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Accessing public records varies from state to state. There different procedures, laws and information available to the public. It can be a quagmire trying jump through all the bureaucratic red tape to find the information you are looking for. In some cases, the information is at your fingertips, in others you must submit a written request and apply in person to view the records. Some of the most common records accessed are criminal records including arrests and convictions, court records, and vital statistics. There are many reasons to access public records, from doing background checks on future employees or presenting proof of death to credit card companies and other government agencies.
Thanks to the Freedom of Information Act, Americans have access to many records that were once kept carefully guarded under lock and key. It literally took an act of congress to make several vital statistics and criminal records available to anyone. Groups like the National Freedom of Information Coalition protect our ability to access certain records available to the public under the FOIA. The Connecticut FOIA that was enacted in 1975, insures the state’s residents’ ability to attend public meetings and to access public information such as any information that has an effect on the public, like real estate sales, business permit applications, court rulings, Zoning ordinances and other public business.
Background checks in Connecticut can be obtained using many commercial “gotcha sites” that promise free information only to lead the user to a page requesting credit card information and membership fees. The official issuer of background information is the State of Connecticut Department of Public Safety Division of State Police Bureau of Identification using an official request form. Information disclosed can be searched either by name or fingerprint. There is a $50 fee for the search, and disclosures apply. In Connecticut, this information will include criminal history current as of the date of request. The Connecticut Judicial Law Libraries offers more complete information regarding use of criminal records. Records that have been granted erasure will not be included in the reports. Likewise, information regarding juvenile convictions are not made available to the public.
Anyone can search inmate and jail records for free through the Connecticut State Department of Corrections. This online search will produce records of anyone that is currently incarcerated, including persons awaiting trial. Therefore, even though someone may be housed in the jail, they are not to presumed guilty until after trial. Release dates are subject to change depending on inmate behavior credits earned.
Most court proceeding records are available to the public, the notable exception being cases involving juveniles and lawsuits that have a nondisclosure clause as part of the settlement. In Connecticut the public can access court records by navigating to the public tab on the State of Connecticut Judicial Branch website. Here the public has access to arrest warrants, child support, court rules and standing orders, court support services, decisions and opinions, court service centers, law libraries and other helpful services to help the public find the answer to their questions.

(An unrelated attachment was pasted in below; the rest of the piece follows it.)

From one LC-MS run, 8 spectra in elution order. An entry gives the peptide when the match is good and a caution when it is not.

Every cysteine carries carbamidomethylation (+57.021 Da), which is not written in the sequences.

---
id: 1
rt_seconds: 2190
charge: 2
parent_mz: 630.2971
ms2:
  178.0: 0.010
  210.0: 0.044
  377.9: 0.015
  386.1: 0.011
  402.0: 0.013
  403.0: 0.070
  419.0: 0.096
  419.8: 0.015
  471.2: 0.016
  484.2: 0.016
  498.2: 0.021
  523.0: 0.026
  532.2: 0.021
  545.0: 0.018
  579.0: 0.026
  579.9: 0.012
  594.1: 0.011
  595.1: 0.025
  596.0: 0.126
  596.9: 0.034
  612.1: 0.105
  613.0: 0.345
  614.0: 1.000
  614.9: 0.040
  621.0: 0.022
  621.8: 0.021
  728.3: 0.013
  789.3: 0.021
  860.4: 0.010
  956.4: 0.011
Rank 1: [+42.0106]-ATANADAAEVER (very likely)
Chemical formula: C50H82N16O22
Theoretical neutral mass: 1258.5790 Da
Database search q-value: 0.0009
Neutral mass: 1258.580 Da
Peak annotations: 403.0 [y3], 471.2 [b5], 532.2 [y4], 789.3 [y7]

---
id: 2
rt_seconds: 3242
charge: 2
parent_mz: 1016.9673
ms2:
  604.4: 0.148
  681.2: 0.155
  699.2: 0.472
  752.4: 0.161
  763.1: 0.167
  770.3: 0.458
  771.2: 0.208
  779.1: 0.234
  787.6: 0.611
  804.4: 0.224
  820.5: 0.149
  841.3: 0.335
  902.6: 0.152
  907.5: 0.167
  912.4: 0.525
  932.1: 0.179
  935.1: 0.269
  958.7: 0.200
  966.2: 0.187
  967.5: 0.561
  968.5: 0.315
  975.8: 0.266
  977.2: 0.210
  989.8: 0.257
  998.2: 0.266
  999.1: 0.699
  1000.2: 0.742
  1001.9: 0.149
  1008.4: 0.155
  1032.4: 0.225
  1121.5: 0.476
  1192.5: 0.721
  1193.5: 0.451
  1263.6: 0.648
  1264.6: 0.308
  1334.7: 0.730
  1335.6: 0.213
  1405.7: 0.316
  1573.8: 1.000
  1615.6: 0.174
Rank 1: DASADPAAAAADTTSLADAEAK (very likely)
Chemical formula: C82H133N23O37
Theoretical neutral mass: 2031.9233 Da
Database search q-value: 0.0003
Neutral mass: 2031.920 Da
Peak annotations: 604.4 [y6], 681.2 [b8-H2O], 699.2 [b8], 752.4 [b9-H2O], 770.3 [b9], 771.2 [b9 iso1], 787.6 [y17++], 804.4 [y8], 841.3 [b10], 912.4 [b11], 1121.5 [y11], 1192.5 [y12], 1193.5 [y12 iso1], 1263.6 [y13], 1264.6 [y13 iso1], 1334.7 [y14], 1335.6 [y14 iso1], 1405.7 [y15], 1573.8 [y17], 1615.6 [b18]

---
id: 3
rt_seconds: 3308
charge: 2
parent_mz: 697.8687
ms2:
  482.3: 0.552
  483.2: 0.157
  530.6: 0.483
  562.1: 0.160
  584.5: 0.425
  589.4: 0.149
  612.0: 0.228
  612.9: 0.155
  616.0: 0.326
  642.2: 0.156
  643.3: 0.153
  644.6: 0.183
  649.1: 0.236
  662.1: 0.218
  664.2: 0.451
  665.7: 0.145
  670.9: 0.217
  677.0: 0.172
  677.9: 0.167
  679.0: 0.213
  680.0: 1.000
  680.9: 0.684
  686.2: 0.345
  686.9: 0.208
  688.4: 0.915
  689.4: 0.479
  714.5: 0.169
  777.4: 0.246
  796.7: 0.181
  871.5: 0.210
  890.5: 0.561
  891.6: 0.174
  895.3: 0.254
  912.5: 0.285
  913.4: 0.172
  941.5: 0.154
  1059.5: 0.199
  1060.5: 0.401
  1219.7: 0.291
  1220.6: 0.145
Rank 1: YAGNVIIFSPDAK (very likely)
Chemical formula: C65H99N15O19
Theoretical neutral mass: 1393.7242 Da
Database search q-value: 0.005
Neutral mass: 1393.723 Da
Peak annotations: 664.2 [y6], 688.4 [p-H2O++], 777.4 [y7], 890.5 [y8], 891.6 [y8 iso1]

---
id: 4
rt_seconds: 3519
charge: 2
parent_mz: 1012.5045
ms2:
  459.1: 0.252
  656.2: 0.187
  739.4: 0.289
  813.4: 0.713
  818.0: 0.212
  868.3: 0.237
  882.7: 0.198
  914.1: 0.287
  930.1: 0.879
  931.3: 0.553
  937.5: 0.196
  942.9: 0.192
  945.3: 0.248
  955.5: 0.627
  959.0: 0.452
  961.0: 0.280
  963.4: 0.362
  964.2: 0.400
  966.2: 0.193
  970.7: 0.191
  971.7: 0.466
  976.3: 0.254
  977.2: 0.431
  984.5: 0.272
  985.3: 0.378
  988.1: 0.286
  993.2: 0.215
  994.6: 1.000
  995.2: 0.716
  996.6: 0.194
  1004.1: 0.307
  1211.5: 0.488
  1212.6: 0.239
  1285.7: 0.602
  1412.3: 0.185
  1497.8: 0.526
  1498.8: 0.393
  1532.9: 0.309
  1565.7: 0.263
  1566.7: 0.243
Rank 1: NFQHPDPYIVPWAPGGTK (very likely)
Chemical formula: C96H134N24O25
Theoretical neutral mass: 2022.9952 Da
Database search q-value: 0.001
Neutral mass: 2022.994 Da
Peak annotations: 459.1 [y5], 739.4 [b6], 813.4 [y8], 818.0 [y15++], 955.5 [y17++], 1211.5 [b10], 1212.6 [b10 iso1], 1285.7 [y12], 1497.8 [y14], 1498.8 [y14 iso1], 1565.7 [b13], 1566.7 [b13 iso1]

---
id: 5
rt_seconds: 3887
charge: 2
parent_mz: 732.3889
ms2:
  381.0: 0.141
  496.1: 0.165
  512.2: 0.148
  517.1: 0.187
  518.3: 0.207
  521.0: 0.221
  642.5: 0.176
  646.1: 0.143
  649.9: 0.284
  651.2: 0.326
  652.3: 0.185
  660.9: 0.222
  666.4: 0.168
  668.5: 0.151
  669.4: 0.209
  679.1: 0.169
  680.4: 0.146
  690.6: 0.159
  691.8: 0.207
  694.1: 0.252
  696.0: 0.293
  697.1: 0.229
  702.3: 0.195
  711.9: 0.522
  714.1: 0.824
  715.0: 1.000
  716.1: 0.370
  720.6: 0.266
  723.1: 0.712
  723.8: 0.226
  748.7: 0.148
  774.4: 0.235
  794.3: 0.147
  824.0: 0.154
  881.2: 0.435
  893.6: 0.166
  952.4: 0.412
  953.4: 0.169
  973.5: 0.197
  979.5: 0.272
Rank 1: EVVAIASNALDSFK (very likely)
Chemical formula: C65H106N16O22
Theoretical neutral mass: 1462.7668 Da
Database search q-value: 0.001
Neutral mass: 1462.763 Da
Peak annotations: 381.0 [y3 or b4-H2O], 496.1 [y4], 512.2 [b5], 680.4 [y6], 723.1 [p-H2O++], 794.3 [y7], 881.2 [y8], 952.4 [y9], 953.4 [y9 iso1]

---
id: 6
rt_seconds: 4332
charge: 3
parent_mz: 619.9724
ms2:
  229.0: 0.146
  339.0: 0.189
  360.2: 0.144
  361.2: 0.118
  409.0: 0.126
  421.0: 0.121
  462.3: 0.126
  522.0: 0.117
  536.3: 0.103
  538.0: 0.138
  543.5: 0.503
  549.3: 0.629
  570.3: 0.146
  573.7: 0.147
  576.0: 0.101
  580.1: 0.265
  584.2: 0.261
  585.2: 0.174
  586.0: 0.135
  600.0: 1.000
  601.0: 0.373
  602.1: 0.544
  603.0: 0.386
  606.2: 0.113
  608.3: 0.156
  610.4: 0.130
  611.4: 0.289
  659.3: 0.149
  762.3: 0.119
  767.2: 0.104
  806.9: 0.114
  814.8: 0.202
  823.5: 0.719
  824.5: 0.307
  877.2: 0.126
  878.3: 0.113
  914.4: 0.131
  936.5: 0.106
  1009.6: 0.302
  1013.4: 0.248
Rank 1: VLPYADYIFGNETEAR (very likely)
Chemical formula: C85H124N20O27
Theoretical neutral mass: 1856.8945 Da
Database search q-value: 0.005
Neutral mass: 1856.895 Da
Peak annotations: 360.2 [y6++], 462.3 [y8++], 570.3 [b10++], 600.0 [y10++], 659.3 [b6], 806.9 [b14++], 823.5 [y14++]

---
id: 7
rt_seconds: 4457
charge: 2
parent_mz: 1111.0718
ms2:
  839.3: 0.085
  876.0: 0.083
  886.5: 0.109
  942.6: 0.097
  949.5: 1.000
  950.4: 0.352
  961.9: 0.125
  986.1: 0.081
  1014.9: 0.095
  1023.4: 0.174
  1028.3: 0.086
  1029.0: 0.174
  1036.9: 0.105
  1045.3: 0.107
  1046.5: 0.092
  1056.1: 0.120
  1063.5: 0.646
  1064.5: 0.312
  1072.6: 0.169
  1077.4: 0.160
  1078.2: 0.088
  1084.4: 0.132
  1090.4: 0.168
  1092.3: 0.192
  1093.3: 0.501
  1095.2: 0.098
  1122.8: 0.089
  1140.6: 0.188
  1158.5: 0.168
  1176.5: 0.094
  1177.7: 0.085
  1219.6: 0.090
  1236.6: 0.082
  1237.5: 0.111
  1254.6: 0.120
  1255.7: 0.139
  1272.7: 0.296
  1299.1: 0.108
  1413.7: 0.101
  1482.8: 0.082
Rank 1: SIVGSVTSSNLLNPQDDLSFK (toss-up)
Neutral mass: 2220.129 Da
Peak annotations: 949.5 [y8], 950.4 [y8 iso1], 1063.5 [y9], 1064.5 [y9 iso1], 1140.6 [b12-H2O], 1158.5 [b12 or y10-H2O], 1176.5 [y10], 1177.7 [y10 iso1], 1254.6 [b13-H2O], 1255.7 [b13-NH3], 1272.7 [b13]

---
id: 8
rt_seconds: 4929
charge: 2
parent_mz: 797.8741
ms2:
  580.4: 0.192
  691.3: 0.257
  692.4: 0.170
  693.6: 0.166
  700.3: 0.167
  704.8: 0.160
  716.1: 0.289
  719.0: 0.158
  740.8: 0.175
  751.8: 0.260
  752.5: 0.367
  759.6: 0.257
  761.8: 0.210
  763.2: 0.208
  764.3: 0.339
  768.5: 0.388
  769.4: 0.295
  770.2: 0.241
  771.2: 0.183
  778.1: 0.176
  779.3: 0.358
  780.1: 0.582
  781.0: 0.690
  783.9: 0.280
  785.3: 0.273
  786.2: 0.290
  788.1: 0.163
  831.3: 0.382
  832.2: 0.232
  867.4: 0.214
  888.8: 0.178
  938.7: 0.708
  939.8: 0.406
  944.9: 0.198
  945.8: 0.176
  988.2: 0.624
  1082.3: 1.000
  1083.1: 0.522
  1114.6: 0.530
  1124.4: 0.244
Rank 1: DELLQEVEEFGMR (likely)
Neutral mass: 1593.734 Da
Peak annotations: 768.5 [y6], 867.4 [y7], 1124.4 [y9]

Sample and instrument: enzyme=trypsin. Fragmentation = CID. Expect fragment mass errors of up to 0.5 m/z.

The Department of Public Health maintains all of Connecticut’s vital statistics that include birth records, death records, fetal death records, marriages, divorces, and civil unions that have happened within the state’s boundaries. Genealogical records are available on the DPH’s website and can be accessed for medical or scientific research. In order to access these records, the requester must file proof that records accessed will be used for those purposes and only those purposes. Records available online date back to 1992. Birth records are confidential and will only be issued under certain circumstances. Additional vital statistics date back to July 1, 1897 and can be accessed following special procedures. These records can be accessed following directions on the Department of Health’s website found here. There are fees associated with accessing these records.
As with each state, public access to records is protected by the Freedom of Information Act. In Kansas, the first FOIA was passed in 1957 and has been updated twice, once in 1972 and again in 1984. The FOIA protects citizens’ rights to obtain information that effects the public and that has been determined to be public information. Information protected under this act includes information discussed at public meetings, such as town council sessions, judicial proceedings and any other meeting whose proceedings and outcome will have an impact on the public. Examples of these meetings include local school board meetings, legislative sessions, public utility meetings and other meetings of agencies in which the public has an interest. Excluded from these are juvenile court proceedings, military records whose release would compromise the safety of the general public and information in ongoing lawsuits whose release could influence the proceedings outcome.
In Kansas, accessing criminal and arrest records is as simple as visiting the Kansas Bureau of Investigation’s website and entering the appropriate information. Conducting a background check will cost $20.00 per search, and can be done by anyone, for anyone. Certain records will not be released when prohibited by statutes, such as juvenile records, expunged records and any other criminal record that is exempt from being released to the general public. Also not included are arrests in which persons were found not guilty or in which the case was dismissed. Diversions that have been successfully completed, arrest records over a year old that have no record of disposition. What will be included are criminal convictions, both misdemeanor and felony, convictions for violations of city and county ordinances that are considered misdemeanors according to statutes. Arrest records from the prior 12 months that have no disposition and diversions that are active are also included.